11. Hello Safari Talk. Yikes, it’s been 10 months and I owe several of you a reply and the community the final chapter. @@Marks – We really enjoyed our first jungle experience and think being there at the end of the dry season for our first experience was good, i.e. visibility through the underbrush and footing was pretty good. @@Atravelynn – We’re honing in on our next backpack trip… Once this report is complete we’ll share more. To this day we still marvel about our fortune on safari (and in life), especially with our experience with the chimps. Big Bird added much and we feel very fortunate to have had time with him. @@Tom Kellie – One of our very favorite photos for exactly the points you make. @@optig – 10 days in Katavi… Now I’m envious! With 10 days you should be able to get 3 or maybe even 4 nights fly camping. We pressed hard for fly camping prior to arrival and were glad we did as they didn’t seem to have as much flexibility as referenced in earlier reports. And, if the camp is busy their available vehicles can limit your options. @@sylvia000 – I haven’t checked but will look for your trip review. Love the idea of self-driving but lack the mechanical knowledge to try it. Our flight from Mahale was a bit bumpy but otherwise uneventful and by late afternoon we were back at the Kogatende airstrip where we met our driver/guide for the next 5 days. Our guide was experienced, competent, did everything we asked and then some… but we never felt a connection. This really illuminated the contribution attitude can have on the overall experience. I think it was a YMMV situation and hence won’t list his name here. We took our time driving from the airstrip to our Nomad Serengeti Camp out by the Nyamalumbwa Hills, not far from where we started our trek with Jean and the Wayo team. Zebra, a pair of lions, Impala, elephant, Ostrich with chicks, Crocs, Wildebeest, bush pigs, and Cheetah… Not bad for our commute to camp! Camp was what we expected and what is presented on the Nomad site is accurate and representative. This is a mobile camp and had we not just come from Chada and Mahale we would likely speak glowingly. But, there is no comparison and I’ll echo with Vanessa told us, that Chada and Mahale should be the last places visited on the trip as anything after will seem like a letdown. That said, the facilities were very good, staff was attentive, we wanted for nothing… though the food wasn’t quite up to par with the other camps. Good, just not great. Up the next morning and breakfast in camp. Our preference is to take breakfast and lunch into the bush and spend the entire day away from camp. This just avoids a lot of backtracking on the same tracks. This was our first day here so went with the flow. We spent a good part of the morning along the Sand River. Mostly Sand this time of year but with enough water to attract wildlife and provide lush brush and trees along the bank. Some eland finishing up their drink, a hyena sunning on the track… On down to the Mara river where we saw a dozen or so elephant walking along the opposite shore. We drove and stopped, drove and stopped, and then maneuvered ourselves into a bit of a bush blind for the vehicle to watch as they worked their way down to the river, drink, wade out further, drink some more, and then cross… and then come right up to our viewing spot. In all we sat and watched for just short of an hour with no other vehicles or anything to disrupt their activity. It really was fascinating the differences between each elephant, which bound into the water, which hesitated, the longtime smelling up stream. Our driver thought they probably smelled something ‘off’ that had them uncomfortable crossing with calves. We continued along the river seeing hippo sunning on the banks, zebra grazing, some crocs, waterbuck, and a lone baboon sitting in the shade of a tree. Then back to camp for lunch and relaxation. This was a very nice start and while we’d have preferred staying out in the bush, we welcomed the relaxation of camp. The view was nice from camp and there usually were some zebra, bush pigs, wildebeest, and the like in viewing distance. Funny how sitting in camp wasn’t on our list of “to do’s” on safari, and we continued to communicate this to the camp manager and driver, yet a day or two later another couple was in camp asking why they had to leave so early in the morning for their game drive… they were on holiday and wanted to sleep in! Goes to show everyone is a little different. The key lesson for us in this camp was to keep communicating as best we could. Pretty standard timing as we headed back out a little before 4. Soon we came upon another lone hyena, a pair of lions, a couple of jackals with what was left of a carcass. Then we came upon a pride of lions with young, adolescents, and adults. Some were just lying around, some playing, and some just getting into mischief. As it was, one of the younger wasn’t paying close attention to where they were and over the edge they went… All in all a very fun time! Out and around the area we came upon a cheetah and some elephant and a wonderful sunset on the way back to camp. Up the next morning and enjoying our breakfast while the vultures enjoyed theirs… Still in camp but OK since we had the opportunity to view a large group vying for what was left. It was kind of odd having to stay in the camp to view this from a distance. Some 12 days earlier we would have been on foot and thought nothing of approach, within reason, for a better look. The other reason we opted for breakfast in camp was because it was a bit of a compromise with the camp manager and our driver. Today we would be taking our lunch with us and stay out all day. We were still out by 6:45 so not too bad. Roughly we’d planned to head around to the other side of the hills, see what we could see and go from there. We weren’t ½ hour out of camp and just starting up and over the tail of the hills when we come upon some eland and giraffe. Some zebra and some Impala squaring off. And then we saw way off to our left and down below a swampy area a rhino. We then saw the tracking team. We pulled up alongside and our driver and the team chatted while we watched the rhino come our way; slowly and at times appearing to get stuck in the mud. But eventually crossing right in front of us. Then on over the hill and down to the other side where there are some camps and a ranger station. Lots of grazers in the area including wildebeest, zebra, buffalo, and Topi The skies opened up around mid-morning. This put a damper on viewing overall as well as simply not much game to see. We were feeling a little down and even a little guilty for pressing for an all-day drive but then the skies started to clear and we headed south toward the Lobo airstrip. This was a main road, rather rough, and we were quite happy to turn off onto a lessor track along the Grumeti. Once off the main track we didn’t see any other vehicles and we started to see more and more wildlife. We then came onto a large land peninsula with the Grumeti snaking around 3 sides. There were many grazers on the peninsula and yet, just the other side of the river was a pride of lions. In this particular case was male in and framed by a thicket with several females and cubs spread around him. We watched for quite some time as the cubs played and then one went with the male. What a great site as he engulfed the cub in his jaws several times. Captured on video but this is still one of our favorites for a still… We decided to move along the river a bit to find a lunch spot. Quite to our surprise we came upon another large male and a female. They were well into their mating cycle… He was big. He was regal After lunch we continued along in the bush as the track seemed to fade away. We drove this way and that and eventually found a shallow spot in the river and crossed to the other side. Eventually we picked up another track… clearly our driver knew the area and we very much appreciated his taking us off the beaten path. Along the way we came up several herds of buffalo and some elephants crossing the river. Then back to the main road and some lions lazing on some rocks. Just love eland And this oasis is one of our favorites Wildlife small and large. This was a very long day by the time we made it back to camp. But, we asked for it. And, we didn’t realize how far we would go. Our first safari started at the Lobo airstrip. Getting back to that point on this trip was nice as it helped put things in perspective. Tired but feeling great about all we saw we showered, ate, and I think were asleep before our heads hit the pillows. Up and out early the next morning with breakfast packed for the bush. Our third day and what a treat first thing. We came upon a couple of lions getting a drink. Then we saw a couple of hyena. Then came the antagonizing as lions and hyena squared off… much bluster and no actual fight, but what fun to see and hear. Then, just over the rise and a few minutes down the track to a kill from the night before and a pride finishing up. Here we experienced the 1st of 3 bad experiences with Asilia vehicles. In this case there were 4 or 5 vehicles spread across the area to view the kill, all different safari companies. As the lions one by one started moving about 100 – 200m to some shade and water a few vehicles shifted their position to be ready when/if the large male left the kill and headed for water and shade. With everyone settled, with good views, and clients watching or taking photos the male did get up and start ambling toward the line of vehicles to the water. Inexcusably the Asilia vehicle, closest to the kill to begin with, drove alongside the lion all the way to the shade. In so doing they blocked the view of some onlookers and were in the photo view of all others. And then, zoom… off they went. Really disappointing. It isn’t as though this was our only opportunity to see and photograph lions, but it was simply inexcusably discourteous to everyone else there. Can’t leave out the elephant shrew… On we went seeing a variety of animals. This morning our guide wanted to get us to a potential “crossing” where we’d set up breakfast, wait, and watch. Nice place for breakfast. Saw lots of wildebeest. Saw a crossing… but of elephants, not Ws. It was quite interesting. When we arrived we didn’t see any wildebeest. Our driver assured us they would be coming along. Sure enough they did. First it was one or two, then a dozen, and then they were streaming by but not crossing. At the same time, we were watching the elephants on the other side looking like they wanted to cross but seemingly hesitant. Eventually they did cross. All in all a very fine breakfast spot. That said, we also learned that we are not the ‘go somewhere and sit in hopes a specific event will happen’ kind of people. We’re willing to wait and watch as things develop, but not forego all else in hopes to see a single event. Some breakfast views… Back to camp… Sitting for breakfast and watching was OK. But, then driving the main track back to camp for lunch was a prime example of what we didn’t particularly like. The two combined had us feeling like we had squandered a good amount of time. But, still a pretty good morning and we still had the evening drive ahead of us. Back out around 4 and heading for border markers between Tanzania and Kenya. Lots of good sightings of grazers and some simply beautiful terrain. We circled back toward the hills and then saw way off in the distance what appeared to be a rhino. It appeared to be heading our way so we shut off the engine and sat… 5, 10, 15, 20 minutes. It’s coming closer and is in reasonable photo range. 25, 30 minutes. We are getting very excited as it appears to be coming directly toward us. Then, from behind us comes an Asilia vehicle. Do they stop next to us and wait? No! They barrel on up the hill toward the rhino, spooking it a 100m or so to the side and into thickets. I’m sure they got a decent picture or two before speeding away. That’s 2 strikes. Our driver was quite frustrated and shared that this is not an uncommon occurrence with Asilia drivers. No guarantee it would have come by us, but any chance was wiped away by their BAD behavior. Back to camp as night fell… Up the next morning for our last full day in the bush. Off toward the border again and we were rewarded with four male lions in the early dawn light. Then off we went meandering back toward the Mara. Our guide had a real desire to get us to where we could see a crossing. Interesting as we never made that a priority but agreed to head back in the direction of Kogatende as long as we did so off the beaten track. Some of the views… Came on a hyena den and a nursing mother. We spent a good deal of time here just watching the interactions. The drive to the Mara was quite spectacular. We came off a rise and down a long slope that gave us great panoramic views. We set up in a very similar spot along the Mara very near where we were the previous day. A similar pattern followed with the Ws streaming in but behind us. They then bunched up at a ravine, jumping in single file, then back up the other side. We moved ourselves to a decent viewing spot along with about a dozen other vehicles. It really was quite something to see. It seemed like an endless stream. Then strike 3 for Asilia. Instead of following the lead of other vehicles that opted to leave, i.e. slowly pulling back and away from the stream of Ws, they drove up and through. Barely slowing down. And that severed the herd, stopping the crush into the ravine and back out the other side, and spoiling the experience for all of the other people. BAD, BAD, BAD!!! The Ws that hadn’t made it to the ravine turned around and went the other way. The Ws that made it through stayed on the other side. Having waited for a crossing and then watched the heard for quite some time we headed back to camp. We couldn’t help but feel like several more hours weren't maximized as we sat and waited for “the crossing.” Saw a fat and happy cheetah in the shade of a tree on our way back to camp… including a pic simply because we haven’t yet. Lunch in camp was good and we enjoyed sitting outside the tent watching the clouds role in. Back out for our last afternoon. This was an interesting evening. We asked to drive along the Sand River again, thinking as evening started to fall we might see animals coming down for a drink. We did enjoy seeing some animals but what captured our attention was what appeared to be a leopard tail hanging from a tree way off on the other side of the river bed. Absolutely crazy how our guide saw the tail. Long lens, binoculars… neither provided definitive proof. So, we opted to take a long drive around and see if we could get close enough for a look. We did get around and as we inched closer to get a look… BAM! Down the trunk and out of sight. While no picture, we did see a ‘blinks’ worth of leopard this evening. The result of our efforts left us quite late in the evening and quite far from camp given the need to re-cross the riverbed. Clouds made it darker… There was a definite sense of urgency to get back as night settled in… Not sure we stayed on a track and I know we were moving very, very, very fast… Hold on for dear life fast: Kind of fun. Up the next morning for an early start. They suggested we sleep in and take a leisurely drive back to the airstrip for our 3:15 flight. We’d have lunch on the way. Not. We agreed to breakfast in camp but then out shortly thereafter. This was our last day and we wanted to drive along as much of the Mara as possible and perhaps cross to the triangle. Our driver wanted to go back to where we’d seen the leopard the night before. We agreed but under the condition we’d drive by and if nothing… keep going. He was right! We did see a leopard in another tree. It was skittish and didn’t stick around, but still nice to see. On the way to the Mara we saw a number of other animals… A couple of Tommys squaring off, some big crocs, active hippo… Then, far up the river we saw something… Not a full blown crossing. In fact, it was a single wildebeest but with a croc clinging to its tail! We were a long way off and they appeared to be at a standstill. So we took a chance and drove around a small hill for a better view… An incredible display. No doubt the crocs were full and not really intent on having another meal. But the sheer battle of wills. The wildebeest lost its tail. Then it lost part of its mane. No doubt it had multiple contusions and likely broken ribs. In the end, after we were certain it was all over, it burst out of the water and collapsed on the bank. Then, slowly it got up on its feet, wobbly at first and then gaining strength walked off into the bush. Not convinced it survived the rest of the day, but an incredible display of the toughness and will to survive. If we figure out how to post video… really cool to watch. The whole event lasted about 10 minutes. More fun photos of our last afternoon with lunch on the triangle… And then to the airstrip for our flight back to NBO via Musoma… or so we thought. Several of the guests we met at Mahale were scheduled out on the same flight to NBO. In fact several of them were on the same BA flight out of NBO but 1 was on an earlier flight to Ethiopia… Wonder why I include these points? Well, as we started down the runway, full throttle… Clunk, tip, skid, swerve to the side: Blowout. If you haven’t been, bush airstrips don’t have repair facilities. There are no spare planes. Add to the complication that our flight was international and there are added rules. Our pilot didn’t have a phone that worked but one of the passengers had a SAT phone. KUDOs to Coastal Air!!! They turned around an earlier flight heading for JRO. Once it arrived the pilots needed to swap manifests so our pilot could take the plane (international now). They figured there was just enough time to fly all of us to JRO, clear immigration, refuel, and get back in the air and out of TZ airspace before dark… single props can’t fly at night in TZ. It was a bit of a fire drill in JRO as we were instructed to leave everything on the plane except Passports. We were walked through immigration both ways with nary an issue. Back to the tarmac as dusk was falling. Onto the plane… waiting for clearance. And once clearance was given the pilot “floored” it. I think we were near take off speed before he actually hit the runway. Not sure we were out of TZ airspace by the time it was dark, but we did make it to NBO with the probability of our Ethiopian bound member making his flight unlikely: They were boarding his flight when we landed. We all bid farewell and told him to take the pickup van and go for his flight. We’d wait for another ride. Turns out he made it. Epilog… Again, Coastal Air really came through. Not only did they get Matt on his Ethiopian flight, they walked all of us through the terminal to our departure gate, collected our passports, went to BA and got our boarding passes and checked bags through. Super service and follow through under difficult circumstances. For those of you that have made it this far, I hope you found the report enjoyable, informative, or both. Moreover, for those that haven’t been on safari or to some of these places we hope you found some inspiration to go. If you have questions, don’t hesitate to message me or put them here where other members can offer their thoughts as well. Next up… Virunga in February 2017 and another backpack trip in the NCA and Serengeti in March 2018. Cheers!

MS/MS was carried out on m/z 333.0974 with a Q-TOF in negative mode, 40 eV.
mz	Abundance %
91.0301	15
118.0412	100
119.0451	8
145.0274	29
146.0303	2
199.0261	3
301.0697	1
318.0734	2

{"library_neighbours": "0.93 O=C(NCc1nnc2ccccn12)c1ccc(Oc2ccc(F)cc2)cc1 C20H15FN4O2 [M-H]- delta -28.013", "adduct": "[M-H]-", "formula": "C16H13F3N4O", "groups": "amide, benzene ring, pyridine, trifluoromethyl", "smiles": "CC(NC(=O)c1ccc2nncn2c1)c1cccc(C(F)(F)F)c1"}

12. Showering - I'm curious about this at public camps. Do they have showers? Staff to fill the buckets? We've always stayed at private camps. On return to camp each evening our driver would call ahead to assure showers were ready on our return. This assured we were clean at dinner, our sheets stayed clean, and we were ready to go without the need to shower in the morning. Just curious. Cheers,